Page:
The germ of the idea for Timeslip (or whatever--as I've mentioned, I'm trying to come up with a better title) came to me while I was a participant at the Rio Hondo workshop in the hills above Taos, NM in May of 2010. Several other people had submitted sections of YA novels, and I thought "hey, maybe I can do that!"
I got up early one morning and drove off to take a hike by myself. As I walked, the character and basic structure of the book came to me. By the time I ran into too much snow to keep going, I had enough to get me started: my main character Doug, his father, and the device his father has invented to get into other worlds with other histories, the device that brings someone from one of those other worlds into ours, and gets Dad kidnapped.
Later that year, my family and I spent a week in the Adirondacks. Every morning I got up early and did experiments with the book. That's the way I get through the initial planning of a novel. I pick some possibility and examine its implications, and its downstream consequences. I wouldn't say that's an efficient way to do it, but I don't have the gift of distinguishing fruitful possibilities from sterile ones. I have to take each one out for a fairly extensive test drive. I sat out on the porch, feeling the light grow over Long Lake while the family slept, and scribbled in what is now the first of a thick series of notebooks lined up near the desk where I write this.
The first draft went fairly quickly, by my standards, and I had it done by September of 2011. Why, then, did I only manage to turn the thing in in September 2013?
Partly, it's because I'm an idiot. Or, to put in a way that is both nicer and more accurate, I have an "uneven cognitive profile" -- #6 in this quick essay on procrastination, by an online advice-giver, Dr. Alice Boyes, whom I've really gotten useful advice from. In many situations, my cognitive strengths allow me to skip over the things I don't do well. But a novel, or a really busy job (as I have right now), sometimes exposes very real blindspots that I need deal with. Let's call that my UCP problem. Finding a way to detect the blindspots before they cause real problems is the main task of my self-analysis.
And partly it is that fact that I do work full time, at a job that requires a lot from me, and am my family's main financial support. But that might account for one year of the delay, not two.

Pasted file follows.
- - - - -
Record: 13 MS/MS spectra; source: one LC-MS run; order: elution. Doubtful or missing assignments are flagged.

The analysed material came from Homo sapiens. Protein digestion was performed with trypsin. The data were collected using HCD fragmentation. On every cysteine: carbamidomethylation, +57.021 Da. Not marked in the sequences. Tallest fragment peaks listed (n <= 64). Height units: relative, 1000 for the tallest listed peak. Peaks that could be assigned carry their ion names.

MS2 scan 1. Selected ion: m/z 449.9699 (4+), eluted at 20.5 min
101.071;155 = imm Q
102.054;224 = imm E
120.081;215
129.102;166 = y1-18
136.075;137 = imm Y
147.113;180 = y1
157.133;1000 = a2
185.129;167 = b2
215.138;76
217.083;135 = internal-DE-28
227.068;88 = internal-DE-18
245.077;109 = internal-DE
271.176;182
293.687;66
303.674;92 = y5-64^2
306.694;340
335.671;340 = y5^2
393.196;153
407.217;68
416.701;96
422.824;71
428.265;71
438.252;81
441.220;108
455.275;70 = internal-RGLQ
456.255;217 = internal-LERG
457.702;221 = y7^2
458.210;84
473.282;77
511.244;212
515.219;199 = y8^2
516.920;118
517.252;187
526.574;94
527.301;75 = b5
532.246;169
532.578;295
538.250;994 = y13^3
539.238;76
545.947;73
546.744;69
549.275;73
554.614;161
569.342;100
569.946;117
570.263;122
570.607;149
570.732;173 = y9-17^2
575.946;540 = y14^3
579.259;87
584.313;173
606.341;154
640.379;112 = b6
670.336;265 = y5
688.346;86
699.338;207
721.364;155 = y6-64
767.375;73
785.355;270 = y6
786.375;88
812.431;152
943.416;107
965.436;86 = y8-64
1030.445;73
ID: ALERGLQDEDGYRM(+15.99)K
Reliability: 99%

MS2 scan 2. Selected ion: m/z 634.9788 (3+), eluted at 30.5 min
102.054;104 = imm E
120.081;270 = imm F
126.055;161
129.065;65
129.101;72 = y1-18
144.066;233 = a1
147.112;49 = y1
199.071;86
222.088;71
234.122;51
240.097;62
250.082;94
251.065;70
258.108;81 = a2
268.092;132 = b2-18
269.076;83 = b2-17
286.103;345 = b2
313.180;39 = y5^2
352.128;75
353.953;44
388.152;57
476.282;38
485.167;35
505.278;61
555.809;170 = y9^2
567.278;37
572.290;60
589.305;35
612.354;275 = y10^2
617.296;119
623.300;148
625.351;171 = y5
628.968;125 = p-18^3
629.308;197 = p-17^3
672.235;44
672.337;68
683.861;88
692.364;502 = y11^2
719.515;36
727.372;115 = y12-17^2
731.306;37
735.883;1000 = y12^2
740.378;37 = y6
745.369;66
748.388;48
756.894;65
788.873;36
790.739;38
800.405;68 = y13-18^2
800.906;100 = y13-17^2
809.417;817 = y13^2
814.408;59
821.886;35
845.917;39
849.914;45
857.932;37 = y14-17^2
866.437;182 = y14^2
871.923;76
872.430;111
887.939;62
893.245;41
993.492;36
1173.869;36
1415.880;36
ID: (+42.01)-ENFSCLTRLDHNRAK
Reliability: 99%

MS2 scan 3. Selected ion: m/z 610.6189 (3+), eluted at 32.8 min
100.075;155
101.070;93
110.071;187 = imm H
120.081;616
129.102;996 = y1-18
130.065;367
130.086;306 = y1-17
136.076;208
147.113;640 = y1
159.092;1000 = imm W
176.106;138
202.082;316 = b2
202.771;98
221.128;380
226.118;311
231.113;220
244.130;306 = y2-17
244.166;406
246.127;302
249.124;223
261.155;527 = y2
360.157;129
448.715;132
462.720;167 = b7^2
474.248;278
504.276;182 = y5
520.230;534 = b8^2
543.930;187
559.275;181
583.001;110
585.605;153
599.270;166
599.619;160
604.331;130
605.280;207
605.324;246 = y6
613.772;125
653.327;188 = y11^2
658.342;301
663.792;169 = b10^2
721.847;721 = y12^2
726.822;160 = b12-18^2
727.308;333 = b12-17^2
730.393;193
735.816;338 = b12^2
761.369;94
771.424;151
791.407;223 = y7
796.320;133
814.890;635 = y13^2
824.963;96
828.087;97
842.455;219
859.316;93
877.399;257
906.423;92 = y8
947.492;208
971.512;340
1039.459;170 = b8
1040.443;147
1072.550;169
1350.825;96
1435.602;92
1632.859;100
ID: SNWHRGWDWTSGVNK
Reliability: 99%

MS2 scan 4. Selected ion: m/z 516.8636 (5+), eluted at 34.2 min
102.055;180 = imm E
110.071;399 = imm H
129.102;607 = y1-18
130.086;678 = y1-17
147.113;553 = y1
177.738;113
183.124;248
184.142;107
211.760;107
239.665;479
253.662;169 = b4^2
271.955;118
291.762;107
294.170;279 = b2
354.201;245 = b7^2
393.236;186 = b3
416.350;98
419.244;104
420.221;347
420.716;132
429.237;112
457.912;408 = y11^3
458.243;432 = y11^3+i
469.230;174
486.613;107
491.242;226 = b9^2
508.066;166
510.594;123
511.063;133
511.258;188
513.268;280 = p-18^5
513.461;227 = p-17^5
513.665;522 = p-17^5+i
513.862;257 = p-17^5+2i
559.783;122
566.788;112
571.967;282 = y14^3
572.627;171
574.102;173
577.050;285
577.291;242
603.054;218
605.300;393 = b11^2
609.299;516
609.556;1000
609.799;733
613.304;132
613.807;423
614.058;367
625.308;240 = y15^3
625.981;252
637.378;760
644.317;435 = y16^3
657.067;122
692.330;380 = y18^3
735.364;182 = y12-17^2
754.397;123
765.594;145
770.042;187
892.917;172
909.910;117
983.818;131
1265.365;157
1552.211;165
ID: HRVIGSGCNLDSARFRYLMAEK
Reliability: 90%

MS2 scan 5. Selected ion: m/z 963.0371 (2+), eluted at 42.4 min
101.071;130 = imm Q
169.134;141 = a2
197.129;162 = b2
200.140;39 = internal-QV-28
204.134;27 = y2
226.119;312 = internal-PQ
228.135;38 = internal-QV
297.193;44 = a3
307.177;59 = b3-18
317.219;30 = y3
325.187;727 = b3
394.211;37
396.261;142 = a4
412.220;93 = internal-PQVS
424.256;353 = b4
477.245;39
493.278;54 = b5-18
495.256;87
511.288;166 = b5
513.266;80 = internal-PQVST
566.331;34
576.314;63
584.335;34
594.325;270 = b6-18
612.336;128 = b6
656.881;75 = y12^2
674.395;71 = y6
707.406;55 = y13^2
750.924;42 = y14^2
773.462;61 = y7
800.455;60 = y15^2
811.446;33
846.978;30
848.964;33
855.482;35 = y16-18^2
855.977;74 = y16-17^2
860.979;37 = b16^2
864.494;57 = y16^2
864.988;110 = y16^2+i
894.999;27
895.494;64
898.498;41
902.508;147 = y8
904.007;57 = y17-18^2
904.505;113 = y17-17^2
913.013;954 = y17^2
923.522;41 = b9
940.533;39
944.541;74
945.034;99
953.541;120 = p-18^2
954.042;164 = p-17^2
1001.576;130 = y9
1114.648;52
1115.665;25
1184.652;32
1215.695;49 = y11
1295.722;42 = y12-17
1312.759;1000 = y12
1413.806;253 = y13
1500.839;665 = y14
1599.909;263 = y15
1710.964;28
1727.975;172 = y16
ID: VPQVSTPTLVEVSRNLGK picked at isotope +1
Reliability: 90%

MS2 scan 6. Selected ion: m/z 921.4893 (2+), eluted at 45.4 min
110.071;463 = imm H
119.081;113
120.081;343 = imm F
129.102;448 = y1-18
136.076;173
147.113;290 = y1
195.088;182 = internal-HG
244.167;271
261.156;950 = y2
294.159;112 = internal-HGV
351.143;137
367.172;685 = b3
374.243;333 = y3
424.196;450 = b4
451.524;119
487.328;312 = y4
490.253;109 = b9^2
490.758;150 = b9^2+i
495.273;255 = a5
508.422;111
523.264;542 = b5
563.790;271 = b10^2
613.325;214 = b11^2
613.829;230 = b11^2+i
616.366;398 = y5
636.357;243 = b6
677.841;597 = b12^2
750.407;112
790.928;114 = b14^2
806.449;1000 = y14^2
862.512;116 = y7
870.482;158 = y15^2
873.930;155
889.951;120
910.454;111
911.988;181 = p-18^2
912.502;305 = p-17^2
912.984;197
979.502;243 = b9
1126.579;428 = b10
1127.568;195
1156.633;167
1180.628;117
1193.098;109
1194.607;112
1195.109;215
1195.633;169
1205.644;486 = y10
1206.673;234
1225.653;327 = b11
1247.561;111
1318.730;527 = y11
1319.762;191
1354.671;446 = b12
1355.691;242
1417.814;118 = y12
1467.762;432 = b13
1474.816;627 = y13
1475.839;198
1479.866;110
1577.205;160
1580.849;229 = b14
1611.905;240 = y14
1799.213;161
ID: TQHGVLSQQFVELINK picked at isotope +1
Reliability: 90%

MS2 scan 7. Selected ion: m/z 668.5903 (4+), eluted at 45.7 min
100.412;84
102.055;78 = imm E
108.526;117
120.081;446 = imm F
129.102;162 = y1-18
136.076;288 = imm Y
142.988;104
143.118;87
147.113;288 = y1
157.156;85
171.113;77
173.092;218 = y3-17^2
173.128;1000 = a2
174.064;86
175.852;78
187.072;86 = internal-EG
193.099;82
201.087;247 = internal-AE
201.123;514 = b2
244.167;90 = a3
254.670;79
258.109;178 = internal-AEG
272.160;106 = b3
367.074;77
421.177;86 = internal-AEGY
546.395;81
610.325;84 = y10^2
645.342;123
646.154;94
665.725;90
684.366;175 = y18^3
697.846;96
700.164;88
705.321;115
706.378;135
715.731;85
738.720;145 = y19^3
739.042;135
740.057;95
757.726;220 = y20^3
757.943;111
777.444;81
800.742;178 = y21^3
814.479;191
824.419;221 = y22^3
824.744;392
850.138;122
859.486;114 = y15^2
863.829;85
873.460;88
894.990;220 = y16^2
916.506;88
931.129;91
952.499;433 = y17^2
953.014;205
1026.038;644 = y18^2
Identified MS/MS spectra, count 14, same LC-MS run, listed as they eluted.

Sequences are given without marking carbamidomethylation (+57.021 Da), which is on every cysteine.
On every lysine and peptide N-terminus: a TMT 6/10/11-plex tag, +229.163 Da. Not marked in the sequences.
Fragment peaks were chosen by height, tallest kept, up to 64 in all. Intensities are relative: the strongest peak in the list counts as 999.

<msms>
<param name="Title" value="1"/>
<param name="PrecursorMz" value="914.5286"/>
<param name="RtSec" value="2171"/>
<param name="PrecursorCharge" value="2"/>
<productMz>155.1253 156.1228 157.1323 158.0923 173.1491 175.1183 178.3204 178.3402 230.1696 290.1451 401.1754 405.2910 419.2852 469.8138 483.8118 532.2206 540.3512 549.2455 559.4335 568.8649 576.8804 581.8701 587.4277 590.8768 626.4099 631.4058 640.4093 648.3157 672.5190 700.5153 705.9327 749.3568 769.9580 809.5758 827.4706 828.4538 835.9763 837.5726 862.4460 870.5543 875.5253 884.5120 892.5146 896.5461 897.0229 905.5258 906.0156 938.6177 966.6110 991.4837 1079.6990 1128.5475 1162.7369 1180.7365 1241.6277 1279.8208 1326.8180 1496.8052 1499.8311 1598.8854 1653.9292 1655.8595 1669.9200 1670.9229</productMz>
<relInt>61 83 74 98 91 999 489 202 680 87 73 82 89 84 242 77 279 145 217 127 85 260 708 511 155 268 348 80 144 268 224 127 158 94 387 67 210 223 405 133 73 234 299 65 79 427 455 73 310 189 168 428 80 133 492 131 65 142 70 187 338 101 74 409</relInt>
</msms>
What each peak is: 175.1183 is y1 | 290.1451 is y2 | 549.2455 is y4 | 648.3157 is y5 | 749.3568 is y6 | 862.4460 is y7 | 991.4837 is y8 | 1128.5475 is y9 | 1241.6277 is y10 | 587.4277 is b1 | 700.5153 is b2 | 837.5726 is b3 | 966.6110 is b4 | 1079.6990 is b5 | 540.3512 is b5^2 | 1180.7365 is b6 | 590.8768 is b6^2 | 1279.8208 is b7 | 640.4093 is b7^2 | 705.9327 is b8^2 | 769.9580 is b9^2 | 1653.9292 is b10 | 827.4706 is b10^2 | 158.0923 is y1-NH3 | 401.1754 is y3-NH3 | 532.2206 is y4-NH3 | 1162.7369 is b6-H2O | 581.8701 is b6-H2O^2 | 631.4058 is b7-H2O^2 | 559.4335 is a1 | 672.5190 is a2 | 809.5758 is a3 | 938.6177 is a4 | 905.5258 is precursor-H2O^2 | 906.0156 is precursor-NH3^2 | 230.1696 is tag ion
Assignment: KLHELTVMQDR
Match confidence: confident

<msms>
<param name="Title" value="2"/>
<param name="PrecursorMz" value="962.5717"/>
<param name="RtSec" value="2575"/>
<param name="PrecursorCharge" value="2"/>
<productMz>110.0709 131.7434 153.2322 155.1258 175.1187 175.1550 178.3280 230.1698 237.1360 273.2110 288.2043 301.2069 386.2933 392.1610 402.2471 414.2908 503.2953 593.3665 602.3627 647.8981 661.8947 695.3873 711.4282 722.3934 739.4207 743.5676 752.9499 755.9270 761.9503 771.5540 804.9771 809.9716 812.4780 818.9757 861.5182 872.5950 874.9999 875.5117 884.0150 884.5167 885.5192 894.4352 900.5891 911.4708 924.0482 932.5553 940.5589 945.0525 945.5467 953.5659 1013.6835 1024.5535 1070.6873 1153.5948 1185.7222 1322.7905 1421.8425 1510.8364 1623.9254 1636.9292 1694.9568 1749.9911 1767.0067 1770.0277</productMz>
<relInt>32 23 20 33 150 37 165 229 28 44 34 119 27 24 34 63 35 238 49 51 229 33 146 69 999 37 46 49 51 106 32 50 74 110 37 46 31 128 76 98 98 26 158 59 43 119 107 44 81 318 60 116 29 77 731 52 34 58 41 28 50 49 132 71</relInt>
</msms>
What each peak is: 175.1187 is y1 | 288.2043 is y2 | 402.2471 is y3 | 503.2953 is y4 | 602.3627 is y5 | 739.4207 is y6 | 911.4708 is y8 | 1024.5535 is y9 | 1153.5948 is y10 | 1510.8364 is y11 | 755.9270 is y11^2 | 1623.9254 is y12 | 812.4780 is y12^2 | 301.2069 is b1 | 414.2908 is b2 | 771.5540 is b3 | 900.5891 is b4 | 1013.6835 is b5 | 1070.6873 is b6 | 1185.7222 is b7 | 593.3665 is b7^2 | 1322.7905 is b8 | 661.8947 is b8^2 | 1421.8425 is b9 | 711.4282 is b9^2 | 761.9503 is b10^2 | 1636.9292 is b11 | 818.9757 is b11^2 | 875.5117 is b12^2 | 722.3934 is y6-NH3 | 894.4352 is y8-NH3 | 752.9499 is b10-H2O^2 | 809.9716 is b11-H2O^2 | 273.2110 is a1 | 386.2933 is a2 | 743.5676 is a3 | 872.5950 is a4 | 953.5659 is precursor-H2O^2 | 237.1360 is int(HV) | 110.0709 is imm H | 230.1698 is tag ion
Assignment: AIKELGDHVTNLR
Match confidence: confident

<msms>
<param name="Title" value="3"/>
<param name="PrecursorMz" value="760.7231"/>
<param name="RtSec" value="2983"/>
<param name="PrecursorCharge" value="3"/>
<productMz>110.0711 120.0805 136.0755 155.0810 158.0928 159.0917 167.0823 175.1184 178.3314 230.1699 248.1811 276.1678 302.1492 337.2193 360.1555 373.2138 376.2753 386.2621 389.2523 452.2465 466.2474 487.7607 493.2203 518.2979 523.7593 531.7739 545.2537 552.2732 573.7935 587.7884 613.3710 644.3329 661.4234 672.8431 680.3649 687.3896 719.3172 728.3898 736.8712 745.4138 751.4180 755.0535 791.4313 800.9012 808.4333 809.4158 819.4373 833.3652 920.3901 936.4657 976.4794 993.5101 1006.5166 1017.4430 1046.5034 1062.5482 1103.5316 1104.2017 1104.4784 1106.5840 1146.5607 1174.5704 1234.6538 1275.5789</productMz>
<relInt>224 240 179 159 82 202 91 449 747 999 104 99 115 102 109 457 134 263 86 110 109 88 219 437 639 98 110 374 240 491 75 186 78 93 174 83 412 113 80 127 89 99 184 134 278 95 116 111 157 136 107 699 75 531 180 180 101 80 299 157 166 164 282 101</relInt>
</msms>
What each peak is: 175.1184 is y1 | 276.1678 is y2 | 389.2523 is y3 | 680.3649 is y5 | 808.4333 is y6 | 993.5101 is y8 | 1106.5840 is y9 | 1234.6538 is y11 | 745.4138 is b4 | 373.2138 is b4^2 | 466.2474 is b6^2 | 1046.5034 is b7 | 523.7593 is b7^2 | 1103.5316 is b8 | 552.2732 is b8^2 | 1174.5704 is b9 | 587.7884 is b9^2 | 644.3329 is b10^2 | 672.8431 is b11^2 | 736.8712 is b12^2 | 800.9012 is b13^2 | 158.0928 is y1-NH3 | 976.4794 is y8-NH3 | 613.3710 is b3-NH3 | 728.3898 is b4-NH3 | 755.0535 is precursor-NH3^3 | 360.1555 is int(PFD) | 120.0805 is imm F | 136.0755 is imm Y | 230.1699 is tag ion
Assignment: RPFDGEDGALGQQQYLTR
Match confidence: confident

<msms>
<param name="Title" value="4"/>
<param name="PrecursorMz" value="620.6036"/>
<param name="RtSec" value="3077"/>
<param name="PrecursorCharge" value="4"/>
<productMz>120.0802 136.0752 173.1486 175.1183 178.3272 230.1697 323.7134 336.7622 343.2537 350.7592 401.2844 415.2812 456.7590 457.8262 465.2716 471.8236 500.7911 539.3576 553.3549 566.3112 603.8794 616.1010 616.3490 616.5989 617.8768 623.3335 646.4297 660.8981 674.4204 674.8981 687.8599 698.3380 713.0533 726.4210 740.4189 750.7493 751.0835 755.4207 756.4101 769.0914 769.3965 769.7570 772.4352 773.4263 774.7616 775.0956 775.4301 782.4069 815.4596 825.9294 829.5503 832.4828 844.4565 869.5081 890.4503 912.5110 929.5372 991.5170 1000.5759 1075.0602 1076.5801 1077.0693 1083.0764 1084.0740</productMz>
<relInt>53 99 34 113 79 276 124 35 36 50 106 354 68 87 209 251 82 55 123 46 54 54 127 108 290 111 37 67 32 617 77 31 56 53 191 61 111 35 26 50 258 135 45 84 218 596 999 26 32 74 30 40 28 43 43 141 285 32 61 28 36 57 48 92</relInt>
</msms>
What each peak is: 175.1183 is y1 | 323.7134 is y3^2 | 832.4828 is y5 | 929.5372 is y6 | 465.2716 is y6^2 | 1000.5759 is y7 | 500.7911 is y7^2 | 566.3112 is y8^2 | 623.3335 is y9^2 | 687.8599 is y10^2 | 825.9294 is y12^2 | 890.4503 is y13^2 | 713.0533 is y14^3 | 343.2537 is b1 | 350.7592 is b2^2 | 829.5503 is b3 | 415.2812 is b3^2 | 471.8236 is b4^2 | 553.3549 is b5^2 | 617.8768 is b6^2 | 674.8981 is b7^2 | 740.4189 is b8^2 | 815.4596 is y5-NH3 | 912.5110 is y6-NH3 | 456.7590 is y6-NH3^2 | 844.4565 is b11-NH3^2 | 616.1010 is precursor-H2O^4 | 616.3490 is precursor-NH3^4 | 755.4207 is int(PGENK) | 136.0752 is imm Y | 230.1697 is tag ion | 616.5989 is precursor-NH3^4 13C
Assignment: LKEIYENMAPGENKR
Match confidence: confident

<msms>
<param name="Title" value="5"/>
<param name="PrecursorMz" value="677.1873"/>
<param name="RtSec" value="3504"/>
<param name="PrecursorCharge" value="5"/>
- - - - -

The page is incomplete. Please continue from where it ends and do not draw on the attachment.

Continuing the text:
Despite my best "fruitful alternative" planning, I often end up in a narrative dead end. I'm not particularly adept at working out complex plots with lots of competing parties, and yet, those are the plots I tend to favor. Why not an entertaining picaresque, where one thing happens after another, and aside from a few coincidental meetings with characters from earlier in the narrative, there is no plot to speak of? I dunno. The inspirations for those just don't seem to come to me.
So I ended up stuck several times, and had to work my way back out. I rewrote it, gave it to the Cambridge SF Workshop a year ago, and they gave me some useful advice. Then, as often happens, I had too much to think about and fumbled and procrastinated. Was that wasted time, or useful gestation? Some of both. I did get a much stronger last third as a result. Still shouldn't have taken so long.
On the topic of novel revision, the best advice I've found anywhere comes from writer Holly Lisle: her blog post How to Revise a Novel. Her ruthless scene-by-scene analysis really brings every problem out into the open. Now that I have incorporated her advice into my practice, I'm hoping it will percolate back into the actual scene construction, making the book "revision ready" in the first draft.
As I said, I'm hoping.
But, you know what? I like this book a lot. I read every word while proofreading and line-editing this last time, and actually felt good about it. That's rare. Writing a younger protagonist, and striving for simpler language, forced me away from my love of imagery, background information, and complex language and into a sparer, more dramatic style. I'm not giving any of those up, by the way. But I hope that when I revisit them in another book, I can use them because I want to, not because I need to in order to make up for other deficiencies.
It's Sunday morning. I want to write a few stories before I start my next book. So, I will press "publish", get another cup of coffee, and get to it.